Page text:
The Arthur Conan Doyle EncyclopediaThe Arthur Conan Doyle EncyclopediaThe Arthur Conan Doyle Encyclopedia
22 May 1859, Edinburgh M.D., Kt, D.L., LL.D., Sportsman, Writer, Poet, Politician, Justicer, Spiritualist Crowborough, 7 July 1930

The Passage of the Red Sea

From The Arthur Conan Doyle Encyclopedia

Jump to: navigation, search
First page of the manuscript (14 november 1873)

The Passage of the Red Sea is a poem written by Arthur Conan Doyle on 14 november 1873 and published in a Stonyhurst College magazine called The Wasp in november 1873.


The Passage of the Red Sea

Page of The Wasp (november 1873). On the verso is written: "For Aunt Annette with Arthur's Love".

Like to white daisies in a blooming wood,
To round the sea the tents of Israel stood ;
To east and west, as far as eye could reach,
The thronging crowds are seen along the beach.
What host is this? Is it some savage band
That bears destruction to a distant land?
Is it some patriot army come to fight-
To save their honour, and their nation's right ?
No army this. These girls who throng the plain,
Would they e'er follow in an army's train ?
Behold these aged men, are their grey locks
Fitted for war? Hark to the bleating flocks !-
'Tis but a nomad tribe who seek in flight
Relief from bondage, and from Pharaoh's might.
But lo! what shouts are these? What horrid sound
Which fills the air, and seems to shake the ground ?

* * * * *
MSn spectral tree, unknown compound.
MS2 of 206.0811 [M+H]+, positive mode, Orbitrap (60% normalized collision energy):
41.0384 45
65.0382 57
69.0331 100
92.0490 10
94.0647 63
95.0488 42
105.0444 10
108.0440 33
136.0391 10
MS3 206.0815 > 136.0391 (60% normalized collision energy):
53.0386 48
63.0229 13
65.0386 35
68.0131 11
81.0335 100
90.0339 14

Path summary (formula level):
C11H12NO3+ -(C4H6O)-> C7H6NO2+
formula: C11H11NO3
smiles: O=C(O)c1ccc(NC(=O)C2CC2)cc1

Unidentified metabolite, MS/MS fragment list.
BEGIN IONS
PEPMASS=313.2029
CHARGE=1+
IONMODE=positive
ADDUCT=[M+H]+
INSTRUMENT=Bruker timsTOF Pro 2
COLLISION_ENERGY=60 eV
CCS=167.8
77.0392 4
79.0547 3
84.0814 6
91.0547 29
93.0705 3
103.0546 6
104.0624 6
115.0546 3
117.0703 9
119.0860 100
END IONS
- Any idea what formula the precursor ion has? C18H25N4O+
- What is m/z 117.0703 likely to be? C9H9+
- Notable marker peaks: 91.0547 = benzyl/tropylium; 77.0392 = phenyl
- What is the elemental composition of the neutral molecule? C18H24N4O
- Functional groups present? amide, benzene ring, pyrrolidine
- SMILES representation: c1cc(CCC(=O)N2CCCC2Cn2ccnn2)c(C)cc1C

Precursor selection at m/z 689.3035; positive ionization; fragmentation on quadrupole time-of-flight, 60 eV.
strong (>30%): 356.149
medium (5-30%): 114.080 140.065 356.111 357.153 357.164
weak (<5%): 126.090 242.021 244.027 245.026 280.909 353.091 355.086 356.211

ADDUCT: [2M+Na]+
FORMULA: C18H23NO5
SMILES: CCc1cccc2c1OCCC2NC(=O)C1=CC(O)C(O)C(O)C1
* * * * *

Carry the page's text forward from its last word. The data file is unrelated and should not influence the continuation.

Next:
High on the summit of a mountain crest,
Hard by, a cloud of dust is seen to rest ;
And higher still above the dust appears
The sheen of armour, and the gleam of spears !
And further off are heard the deafening peals
Of bugles, and the rush of chariot wheels;
In Israel's camp is frenzy and despair;
The women rave and tear their flowing hair;
The men by grief and disappointment cowed,
Around the standard of their leader crowd.
Then Moses spake: - "Behold my wondrous rod-
Think what its power has wrought, and think on God ;
And say if He, the mighty God who boasts
To be the Lord of lords, and King of Hosts,
Cannot, although so mighty and so sage,
Free us from Egypt and from Pharaoh's rage."
He spake, and by the shore he took his stand,
And o'er the waters thrice he shook his wand.
Wonder of wonders! lo, the waves divide
And stand in dark green walls on either side !
Right through the midst the roaring sea is reft,
A slippery dismal weedy way is left!
There was no time for thought, no time for fear,
For Egypt's horse already pressed their rear.
On, on, they rush right through the sea, and reach,
Fatigued and tired, the rough opposing beach.
Then back they look and see their daring foe
Still pressing through the yawning gulf below.
Once more did Moses shake his awful wand,
To his command the foaming waves respond.
One horrid shriek! - the tragedy is o'er,
And Pharaoh and his army were no more.

A.C.D.
aged 14




© arthur-conan-doyle.com